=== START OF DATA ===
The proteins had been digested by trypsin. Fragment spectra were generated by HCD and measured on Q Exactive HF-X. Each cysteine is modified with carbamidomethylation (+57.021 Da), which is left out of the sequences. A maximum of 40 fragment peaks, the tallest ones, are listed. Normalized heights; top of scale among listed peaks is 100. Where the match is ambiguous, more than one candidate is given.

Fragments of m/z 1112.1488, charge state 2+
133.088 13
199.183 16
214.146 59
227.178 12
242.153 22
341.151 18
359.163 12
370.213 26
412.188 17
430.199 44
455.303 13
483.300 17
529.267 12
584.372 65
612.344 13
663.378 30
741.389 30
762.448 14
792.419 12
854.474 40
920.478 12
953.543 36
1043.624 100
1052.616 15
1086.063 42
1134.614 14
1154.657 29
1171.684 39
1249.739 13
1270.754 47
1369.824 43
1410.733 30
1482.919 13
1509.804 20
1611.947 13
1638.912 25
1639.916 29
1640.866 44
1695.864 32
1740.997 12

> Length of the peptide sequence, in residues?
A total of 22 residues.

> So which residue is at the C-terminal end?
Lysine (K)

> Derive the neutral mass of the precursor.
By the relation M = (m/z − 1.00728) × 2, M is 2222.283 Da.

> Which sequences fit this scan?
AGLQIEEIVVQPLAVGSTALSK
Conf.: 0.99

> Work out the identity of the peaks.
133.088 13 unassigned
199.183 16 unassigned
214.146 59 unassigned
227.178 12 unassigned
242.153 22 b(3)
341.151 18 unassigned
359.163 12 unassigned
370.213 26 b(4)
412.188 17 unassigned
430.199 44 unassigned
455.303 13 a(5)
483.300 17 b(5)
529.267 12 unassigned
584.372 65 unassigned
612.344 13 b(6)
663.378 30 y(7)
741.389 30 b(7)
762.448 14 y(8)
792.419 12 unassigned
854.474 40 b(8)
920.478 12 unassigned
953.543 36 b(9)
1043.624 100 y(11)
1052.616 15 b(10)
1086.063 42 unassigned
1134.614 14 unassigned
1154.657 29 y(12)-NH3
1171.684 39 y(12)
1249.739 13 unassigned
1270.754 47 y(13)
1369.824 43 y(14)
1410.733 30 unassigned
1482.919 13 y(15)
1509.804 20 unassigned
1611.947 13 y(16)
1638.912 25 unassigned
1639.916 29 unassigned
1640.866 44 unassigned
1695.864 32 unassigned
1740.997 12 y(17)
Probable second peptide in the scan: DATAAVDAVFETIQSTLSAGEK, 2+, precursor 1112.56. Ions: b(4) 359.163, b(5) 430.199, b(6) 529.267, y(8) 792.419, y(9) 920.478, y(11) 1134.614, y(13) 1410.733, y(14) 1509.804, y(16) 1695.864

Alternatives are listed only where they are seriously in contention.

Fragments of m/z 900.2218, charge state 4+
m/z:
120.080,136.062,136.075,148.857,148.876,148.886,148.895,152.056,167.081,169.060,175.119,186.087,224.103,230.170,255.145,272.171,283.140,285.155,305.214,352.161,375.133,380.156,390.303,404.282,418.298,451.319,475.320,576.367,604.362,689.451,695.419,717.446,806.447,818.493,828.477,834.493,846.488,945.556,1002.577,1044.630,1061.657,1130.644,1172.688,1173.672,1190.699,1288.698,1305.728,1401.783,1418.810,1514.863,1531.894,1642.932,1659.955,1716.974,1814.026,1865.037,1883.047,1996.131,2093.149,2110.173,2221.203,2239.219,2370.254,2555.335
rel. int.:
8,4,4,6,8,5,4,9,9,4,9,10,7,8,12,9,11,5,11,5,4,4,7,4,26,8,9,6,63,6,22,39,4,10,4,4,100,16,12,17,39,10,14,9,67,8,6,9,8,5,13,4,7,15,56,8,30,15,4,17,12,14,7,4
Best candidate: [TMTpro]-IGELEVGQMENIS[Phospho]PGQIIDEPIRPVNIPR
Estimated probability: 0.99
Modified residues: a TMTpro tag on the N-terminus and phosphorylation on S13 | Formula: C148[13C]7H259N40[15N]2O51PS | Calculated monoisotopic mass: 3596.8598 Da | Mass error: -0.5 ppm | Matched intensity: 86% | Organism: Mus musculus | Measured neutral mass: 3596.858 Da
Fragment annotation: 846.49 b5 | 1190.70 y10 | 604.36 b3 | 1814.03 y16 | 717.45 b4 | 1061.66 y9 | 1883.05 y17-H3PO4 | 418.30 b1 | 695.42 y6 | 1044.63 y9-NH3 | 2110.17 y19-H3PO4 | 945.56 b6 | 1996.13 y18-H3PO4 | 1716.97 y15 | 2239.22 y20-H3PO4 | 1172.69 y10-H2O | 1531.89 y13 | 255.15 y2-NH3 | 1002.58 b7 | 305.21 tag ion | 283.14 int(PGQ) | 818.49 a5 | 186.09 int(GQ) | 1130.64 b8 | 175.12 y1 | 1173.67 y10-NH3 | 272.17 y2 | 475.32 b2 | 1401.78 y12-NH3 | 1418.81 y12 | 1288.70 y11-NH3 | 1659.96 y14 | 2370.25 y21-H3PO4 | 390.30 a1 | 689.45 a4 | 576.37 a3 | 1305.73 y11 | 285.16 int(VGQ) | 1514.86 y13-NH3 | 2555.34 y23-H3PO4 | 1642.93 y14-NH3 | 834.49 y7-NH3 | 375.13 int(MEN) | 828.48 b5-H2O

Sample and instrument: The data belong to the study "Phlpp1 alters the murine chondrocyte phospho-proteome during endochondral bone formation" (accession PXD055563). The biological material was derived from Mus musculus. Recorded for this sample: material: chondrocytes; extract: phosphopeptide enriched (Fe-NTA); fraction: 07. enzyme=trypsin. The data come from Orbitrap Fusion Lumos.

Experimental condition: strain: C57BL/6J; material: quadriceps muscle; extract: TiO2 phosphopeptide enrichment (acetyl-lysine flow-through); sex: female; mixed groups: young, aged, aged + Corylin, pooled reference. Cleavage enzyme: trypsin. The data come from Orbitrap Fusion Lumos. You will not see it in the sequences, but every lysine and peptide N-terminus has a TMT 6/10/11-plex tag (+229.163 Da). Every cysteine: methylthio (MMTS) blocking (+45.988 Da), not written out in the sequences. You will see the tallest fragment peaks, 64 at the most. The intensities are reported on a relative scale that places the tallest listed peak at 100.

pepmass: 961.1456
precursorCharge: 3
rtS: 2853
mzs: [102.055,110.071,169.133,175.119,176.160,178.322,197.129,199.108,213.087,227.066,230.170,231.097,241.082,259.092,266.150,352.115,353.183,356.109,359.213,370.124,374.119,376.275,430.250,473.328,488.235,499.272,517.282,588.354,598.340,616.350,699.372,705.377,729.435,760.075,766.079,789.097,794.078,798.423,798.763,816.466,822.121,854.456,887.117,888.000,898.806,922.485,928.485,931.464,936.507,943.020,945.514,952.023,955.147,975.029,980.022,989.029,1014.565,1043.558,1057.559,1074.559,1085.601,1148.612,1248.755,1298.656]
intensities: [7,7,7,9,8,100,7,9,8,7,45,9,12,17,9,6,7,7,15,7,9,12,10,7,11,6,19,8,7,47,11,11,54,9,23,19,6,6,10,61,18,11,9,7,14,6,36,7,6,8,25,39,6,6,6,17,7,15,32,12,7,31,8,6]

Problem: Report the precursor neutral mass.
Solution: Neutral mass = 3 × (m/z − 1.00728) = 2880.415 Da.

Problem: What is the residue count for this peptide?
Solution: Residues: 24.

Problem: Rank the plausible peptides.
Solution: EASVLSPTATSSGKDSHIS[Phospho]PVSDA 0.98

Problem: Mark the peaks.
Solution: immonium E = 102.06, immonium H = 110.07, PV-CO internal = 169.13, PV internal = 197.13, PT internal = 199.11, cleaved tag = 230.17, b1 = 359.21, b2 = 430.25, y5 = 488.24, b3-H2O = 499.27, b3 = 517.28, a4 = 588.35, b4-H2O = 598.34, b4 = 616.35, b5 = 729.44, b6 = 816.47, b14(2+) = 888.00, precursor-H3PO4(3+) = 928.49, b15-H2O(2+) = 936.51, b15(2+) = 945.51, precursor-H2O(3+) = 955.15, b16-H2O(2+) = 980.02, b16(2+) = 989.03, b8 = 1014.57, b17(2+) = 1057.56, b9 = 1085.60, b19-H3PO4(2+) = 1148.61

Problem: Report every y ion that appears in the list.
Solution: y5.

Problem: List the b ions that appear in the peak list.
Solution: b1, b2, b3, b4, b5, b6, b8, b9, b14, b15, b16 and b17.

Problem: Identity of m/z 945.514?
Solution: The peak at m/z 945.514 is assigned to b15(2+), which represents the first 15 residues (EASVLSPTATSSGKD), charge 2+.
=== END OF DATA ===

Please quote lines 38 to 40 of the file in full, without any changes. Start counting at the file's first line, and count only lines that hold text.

1638.912 25
1639.916 29
1640.866 44